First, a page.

So, as regards our coming here to preach clean energy and recycling, the people are excited and they are committed to partnering with the government on the project. As you can see, the government is teaching the people the practice of waste to wealth by buying the plastic waste, E-waste and used oils from them, thus putting money in their pocket”.

She said that LASEPA would return to the community in four weeks to measure the air quality and ascertain their compliance with the practice already established.

“If they had listened to us, and they are practising what we have taught them, the air will be cleaner.

“We will not stop to see plastic bottles on the road because Lagos State is leaving behind a permanent plastic recycler in this community.

Everyday, bring your plastic and you will be paid right there for used plastic,” Fasawe said. The general manager said that the state government intends to replicate the project in the 57 local government areas and LCDAs before the end of the administration of the present government.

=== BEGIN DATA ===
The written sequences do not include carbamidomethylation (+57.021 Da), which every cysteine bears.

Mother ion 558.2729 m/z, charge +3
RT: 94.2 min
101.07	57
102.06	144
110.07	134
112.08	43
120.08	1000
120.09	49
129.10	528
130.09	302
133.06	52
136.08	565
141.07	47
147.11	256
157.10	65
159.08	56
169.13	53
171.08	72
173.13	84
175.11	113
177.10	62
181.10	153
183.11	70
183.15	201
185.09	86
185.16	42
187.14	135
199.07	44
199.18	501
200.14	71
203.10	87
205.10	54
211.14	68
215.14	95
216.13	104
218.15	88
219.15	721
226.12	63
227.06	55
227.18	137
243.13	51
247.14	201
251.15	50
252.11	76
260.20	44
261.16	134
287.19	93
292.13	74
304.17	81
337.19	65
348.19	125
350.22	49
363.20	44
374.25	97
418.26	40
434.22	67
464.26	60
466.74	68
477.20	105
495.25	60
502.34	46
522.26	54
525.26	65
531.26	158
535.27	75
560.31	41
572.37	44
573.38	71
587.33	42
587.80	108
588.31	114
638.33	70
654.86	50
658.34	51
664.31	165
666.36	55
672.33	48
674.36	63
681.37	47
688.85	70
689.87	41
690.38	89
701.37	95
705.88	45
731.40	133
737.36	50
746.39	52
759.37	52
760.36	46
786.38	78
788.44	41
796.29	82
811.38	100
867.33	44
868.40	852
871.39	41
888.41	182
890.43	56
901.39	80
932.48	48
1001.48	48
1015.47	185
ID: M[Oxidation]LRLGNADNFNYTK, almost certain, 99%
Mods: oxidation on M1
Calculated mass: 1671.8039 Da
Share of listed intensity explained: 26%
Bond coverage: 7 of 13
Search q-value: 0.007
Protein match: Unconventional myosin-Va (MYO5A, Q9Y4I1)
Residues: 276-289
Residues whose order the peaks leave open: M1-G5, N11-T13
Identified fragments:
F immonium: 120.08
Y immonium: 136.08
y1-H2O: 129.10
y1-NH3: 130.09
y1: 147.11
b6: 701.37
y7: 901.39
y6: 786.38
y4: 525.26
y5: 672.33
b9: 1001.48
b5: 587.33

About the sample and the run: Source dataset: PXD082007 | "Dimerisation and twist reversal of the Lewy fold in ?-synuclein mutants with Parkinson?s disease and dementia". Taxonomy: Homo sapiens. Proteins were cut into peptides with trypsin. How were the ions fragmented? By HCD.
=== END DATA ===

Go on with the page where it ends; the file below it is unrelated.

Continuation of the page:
She urged the people of the community to use rechargeable lamps instead of kerosene lanterns, use gas instead of firewood and reusable bottles for drinking water instead of sachet or bottle water.

NAN reports that 500 cooking gas cylinders, 400 rechargeable lamps and 1000 reusable bottles and bags were distributed to residents of the community by the government.

The climax of the occasion was the commissioning of a borehole facility with 80 in-built water treatment gadgets built for the community by the government.”

In this seedy and claustrophobic cauldron of grime, filth, ruin and remnants we nevertheless have to deploy our fierce and feisty navigational skills. There was no such requirement when in 1952, the same Lagos won the first prize in the British Commonwealth as the city with the cleanest water.

It was Dr. Ladipo Oluwole (an old boy of King’s College, Lagos) who travelled all the way to Australia to collect the glittering trophy and the generous accolades plus the inspirational encomiums. But back then, the population of Lagos was just a little more than two hundred and fifty thousand.